FLIN FLON — From humble beginnings to the international spotlight, there has never been a mine quite like Trout Lake.
After more than three decades, hundreds of grime-charred men and untold millions in profits, the landmark mine ended its remarkable run last week.
It is remembered for far more than the 24 million tons of ore hauled from its dark, foreboding tunnels. In its time, Trout Lake was arguably one of the most famous mines in the world.
When a copper-zinc deposit was discovered beside Trout Lake, just east of Flin Flon, in 1976, the enthusiasm was palpable yet tempered. Flin Flon-based Hudson Bay Mining and Smelting, now known as Hudbay, forecast a tidy profit from a mine expected to last just five years.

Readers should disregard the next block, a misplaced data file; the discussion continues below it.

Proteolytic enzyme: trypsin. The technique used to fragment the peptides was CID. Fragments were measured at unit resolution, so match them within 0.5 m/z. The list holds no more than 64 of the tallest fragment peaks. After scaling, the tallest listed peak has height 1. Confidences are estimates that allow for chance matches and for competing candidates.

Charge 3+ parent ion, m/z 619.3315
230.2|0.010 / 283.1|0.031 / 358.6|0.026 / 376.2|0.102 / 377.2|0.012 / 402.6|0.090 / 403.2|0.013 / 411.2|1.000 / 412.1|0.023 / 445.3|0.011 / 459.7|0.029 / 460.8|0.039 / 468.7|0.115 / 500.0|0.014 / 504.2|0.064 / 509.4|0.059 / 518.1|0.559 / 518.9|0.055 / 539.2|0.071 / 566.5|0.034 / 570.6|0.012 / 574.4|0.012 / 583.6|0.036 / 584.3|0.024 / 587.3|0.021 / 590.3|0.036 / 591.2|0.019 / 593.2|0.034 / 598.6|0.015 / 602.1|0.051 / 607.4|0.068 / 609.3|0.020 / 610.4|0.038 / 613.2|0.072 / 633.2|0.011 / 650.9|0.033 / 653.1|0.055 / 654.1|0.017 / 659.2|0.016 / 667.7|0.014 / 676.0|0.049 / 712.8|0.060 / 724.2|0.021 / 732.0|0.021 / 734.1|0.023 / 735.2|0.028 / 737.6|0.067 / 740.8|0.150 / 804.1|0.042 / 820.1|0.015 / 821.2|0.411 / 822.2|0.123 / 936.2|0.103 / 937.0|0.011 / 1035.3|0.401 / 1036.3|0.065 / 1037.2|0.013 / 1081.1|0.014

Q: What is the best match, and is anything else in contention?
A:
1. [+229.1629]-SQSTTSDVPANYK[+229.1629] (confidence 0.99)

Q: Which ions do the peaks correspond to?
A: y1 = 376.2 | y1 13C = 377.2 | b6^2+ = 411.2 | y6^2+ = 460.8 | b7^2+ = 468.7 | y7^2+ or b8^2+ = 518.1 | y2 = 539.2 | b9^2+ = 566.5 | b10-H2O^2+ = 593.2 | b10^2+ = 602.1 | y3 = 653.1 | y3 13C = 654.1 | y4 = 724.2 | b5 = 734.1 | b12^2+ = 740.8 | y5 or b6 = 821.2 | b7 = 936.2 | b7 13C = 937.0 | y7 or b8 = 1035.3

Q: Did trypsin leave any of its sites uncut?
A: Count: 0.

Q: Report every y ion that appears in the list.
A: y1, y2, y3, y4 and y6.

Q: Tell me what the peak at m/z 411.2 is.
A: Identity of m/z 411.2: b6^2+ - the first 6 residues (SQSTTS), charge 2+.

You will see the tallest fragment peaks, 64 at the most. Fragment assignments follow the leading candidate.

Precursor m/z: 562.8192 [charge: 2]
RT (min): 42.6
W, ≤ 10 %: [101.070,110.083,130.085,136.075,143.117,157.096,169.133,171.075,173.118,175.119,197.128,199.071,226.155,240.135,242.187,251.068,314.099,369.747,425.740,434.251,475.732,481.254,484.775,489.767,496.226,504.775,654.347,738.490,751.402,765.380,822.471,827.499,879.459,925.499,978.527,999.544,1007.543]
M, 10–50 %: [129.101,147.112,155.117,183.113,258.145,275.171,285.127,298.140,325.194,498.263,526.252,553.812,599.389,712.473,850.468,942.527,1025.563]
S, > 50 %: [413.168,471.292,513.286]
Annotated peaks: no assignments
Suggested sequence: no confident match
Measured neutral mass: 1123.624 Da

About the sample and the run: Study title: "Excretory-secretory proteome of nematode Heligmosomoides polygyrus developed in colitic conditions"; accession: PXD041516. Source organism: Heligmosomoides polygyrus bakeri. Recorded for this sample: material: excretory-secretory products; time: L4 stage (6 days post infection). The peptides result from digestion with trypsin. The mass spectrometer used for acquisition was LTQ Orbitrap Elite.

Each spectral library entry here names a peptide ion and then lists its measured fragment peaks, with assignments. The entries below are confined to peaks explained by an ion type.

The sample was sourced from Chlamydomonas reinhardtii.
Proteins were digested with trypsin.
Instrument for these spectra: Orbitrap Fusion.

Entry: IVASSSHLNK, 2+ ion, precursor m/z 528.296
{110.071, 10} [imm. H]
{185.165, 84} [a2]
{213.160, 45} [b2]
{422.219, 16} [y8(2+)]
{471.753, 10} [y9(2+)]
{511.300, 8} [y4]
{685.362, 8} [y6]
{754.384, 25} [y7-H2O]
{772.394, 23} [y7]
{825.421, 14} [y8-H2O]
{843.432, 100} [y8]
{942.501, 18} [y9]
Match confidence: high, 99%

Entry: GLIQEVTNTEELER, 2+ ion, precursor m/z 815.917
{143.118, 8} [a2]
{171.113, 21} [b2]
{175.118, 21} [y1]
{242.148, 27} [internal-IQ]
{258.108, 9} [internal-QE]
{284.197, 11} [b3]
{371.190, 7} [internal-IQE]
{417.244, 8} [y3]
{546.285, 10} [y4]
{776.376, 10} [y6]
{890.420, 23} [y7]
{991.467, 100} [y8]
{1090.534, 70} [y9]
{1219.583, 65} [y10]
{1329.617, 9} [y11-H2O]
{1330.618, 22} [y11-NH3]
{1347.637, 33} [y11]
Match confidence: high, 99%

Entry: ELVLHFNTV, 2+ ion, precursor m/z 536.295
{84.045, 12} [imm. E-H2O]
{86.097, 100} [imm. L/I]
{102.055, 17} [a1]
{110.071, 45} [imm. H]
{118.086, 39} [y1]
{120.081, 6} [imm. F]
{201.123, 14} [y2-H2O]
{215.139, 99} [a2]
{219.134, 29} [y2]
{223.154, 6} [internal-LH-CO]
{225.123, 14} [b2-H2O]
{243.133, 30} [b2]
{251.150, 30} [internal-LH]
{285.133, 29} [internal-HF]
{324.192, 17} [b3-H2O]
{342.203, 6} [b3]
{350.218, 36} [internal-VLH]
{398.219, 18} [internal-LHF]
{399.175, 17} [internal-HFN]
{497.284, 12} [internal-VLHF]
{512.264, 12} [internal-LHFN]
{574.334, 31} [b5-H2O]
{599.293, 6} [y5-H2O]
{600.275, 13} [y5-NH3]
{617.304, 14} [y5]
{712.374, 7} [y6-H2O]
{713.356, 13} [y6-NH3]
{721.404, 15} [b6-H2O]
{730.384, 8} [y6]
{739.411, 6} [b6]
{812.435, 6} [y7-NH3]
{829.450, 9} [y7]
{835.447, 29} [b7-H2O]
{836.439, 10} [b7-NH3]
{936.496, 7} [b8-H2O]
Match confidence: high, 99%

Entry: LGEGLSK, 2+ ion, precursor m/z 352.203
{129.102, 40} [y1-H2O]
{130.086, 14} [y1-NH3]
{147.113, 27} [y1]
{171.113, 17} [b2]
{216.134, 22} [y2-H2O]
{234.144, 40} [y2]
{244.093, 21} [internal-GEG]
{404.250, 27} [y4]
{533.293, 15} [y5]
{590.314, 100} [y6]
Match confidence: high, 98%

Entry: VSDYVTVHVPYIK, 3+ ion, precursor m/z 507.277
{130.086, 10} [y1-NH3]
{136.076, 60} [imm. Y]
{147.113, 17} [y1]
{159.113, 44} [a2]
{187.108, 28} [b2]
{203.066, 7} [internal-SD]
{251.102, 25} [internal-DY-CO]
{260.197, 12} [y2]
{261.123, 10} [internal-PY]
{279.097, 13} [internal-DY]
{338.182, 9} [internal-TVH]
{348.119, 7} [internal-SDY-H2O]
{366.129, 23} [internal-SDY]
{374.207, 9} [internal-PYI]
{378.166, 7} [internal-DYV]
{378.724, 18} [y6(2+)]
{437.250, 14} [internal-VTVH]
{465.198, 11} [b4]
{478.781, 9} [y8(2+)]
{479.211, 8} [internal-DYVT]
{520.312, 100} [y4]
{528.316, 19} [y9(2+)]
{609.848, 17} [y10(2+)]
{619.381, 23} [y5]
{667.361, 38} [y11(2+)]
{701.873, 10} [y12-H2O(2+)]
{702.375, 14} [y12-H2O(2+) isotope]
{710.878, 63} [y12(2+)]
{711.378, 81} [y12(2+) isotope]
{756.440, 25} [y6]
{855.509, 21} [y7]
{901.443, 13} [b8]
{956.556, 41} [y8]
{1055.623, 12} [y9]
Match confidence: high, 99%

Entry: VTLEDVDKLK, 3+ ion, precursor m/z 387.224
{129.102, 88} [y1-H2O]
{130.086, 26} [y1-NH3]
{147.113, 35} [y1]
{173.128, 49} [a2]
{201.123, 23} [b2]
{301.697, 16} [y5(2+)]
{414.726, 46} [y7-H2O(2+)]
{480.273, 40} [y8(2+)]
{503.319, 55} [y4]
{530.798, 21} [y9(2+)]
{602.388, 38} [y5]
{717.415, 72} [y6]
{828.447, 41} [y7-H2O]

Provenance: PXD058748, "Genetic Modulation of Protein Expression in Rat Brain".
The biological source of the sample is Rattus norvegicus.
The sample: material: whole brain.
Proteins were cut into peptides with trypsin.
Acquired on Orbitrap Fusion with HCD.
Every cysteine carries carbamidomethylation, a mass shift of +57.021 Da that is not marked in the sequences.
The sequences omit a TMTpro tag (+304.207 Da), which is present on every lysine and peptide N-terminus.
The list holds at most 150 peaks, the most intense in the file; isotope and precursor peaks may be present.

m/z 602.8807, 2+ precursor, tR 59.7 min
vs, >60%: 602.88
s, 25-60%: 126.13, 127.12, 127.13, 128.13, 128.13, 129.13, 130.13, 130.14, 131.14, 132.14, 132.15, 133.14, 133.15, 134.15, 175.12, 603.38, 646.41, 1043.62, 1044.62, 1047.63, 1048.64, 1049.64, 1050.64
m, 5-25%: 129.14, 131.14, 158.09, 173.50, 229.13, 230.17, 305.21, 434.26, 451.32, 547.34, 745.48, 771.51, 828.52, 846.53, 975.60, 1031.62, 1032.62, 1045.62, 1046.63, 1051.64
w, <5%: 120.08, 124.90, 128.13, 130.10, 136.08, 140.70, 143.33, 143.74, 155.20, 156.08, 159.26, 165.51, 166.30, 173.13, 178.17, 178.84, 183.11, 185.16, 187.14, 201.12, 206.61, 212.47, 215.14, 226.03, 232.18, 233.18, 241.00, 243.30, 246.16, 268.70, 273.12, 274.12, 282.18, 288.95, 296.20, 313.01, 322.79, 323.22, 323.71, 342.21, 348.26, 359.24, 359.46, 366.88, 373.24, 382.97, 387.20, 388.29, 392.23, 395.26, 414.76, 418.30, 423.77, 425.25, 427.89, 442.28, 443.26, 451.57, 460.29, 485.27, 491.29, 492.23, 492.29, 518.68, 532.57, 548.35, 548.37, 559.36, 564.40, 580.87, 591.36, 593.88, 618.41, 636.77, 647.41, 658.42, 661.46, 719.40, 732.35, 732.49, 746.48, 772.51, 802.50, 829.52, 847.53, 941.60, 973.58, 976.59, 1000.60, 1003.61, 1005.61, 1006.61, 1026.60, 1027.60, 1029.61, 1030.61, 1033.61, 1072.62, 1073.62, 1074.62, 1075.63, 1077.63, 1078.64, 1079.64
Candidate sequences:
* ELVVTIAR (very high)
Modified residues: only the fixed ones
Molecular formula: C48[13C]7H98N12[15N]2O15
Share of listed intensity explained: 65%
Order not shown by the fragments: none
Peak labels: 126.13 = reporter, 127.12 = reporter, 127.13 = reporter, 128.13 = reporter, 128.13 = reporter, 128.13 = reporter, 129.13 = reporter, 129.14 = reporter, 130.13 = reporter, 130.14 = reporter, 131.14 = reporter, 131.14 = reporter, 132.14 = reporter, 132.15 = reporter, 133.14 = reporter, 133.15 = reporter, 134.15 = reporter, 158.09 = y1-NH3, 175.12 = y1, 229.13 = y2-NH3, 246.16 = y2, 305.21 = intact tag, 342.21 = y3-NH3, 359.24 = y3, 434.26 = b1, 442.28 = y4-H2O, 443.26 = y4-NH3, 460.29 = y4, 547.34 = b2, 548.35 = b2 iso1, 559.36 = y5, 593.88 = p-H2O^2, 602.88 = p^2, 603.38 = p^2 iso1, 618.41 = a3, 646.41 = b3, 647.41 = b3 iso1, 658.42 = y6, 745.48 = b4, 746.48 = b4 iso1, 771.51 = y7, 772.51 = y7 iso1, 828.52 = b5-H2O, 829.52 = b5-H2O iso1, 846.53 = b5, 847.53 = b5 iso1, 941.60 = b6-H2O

Production began in December 1981, feeding ore to a metallurgical plant a few kilometres down Highway 10A. Ongoing exploration would stretch out the life of the mine as the initial five, 10, 15 and then 20 years passed.
And it was 20 years on that Trout Lake gained global notoriety mixed with a dash of controversy.
In 2001, within vacant space in the mine, a Saskatoon-based firm launched the nation’s first legal marijuana grow-op. Under contract to Health Canada, Prairie Plant Systems would supply chronically ill Canadians with safe subterranean weed to ease their pain.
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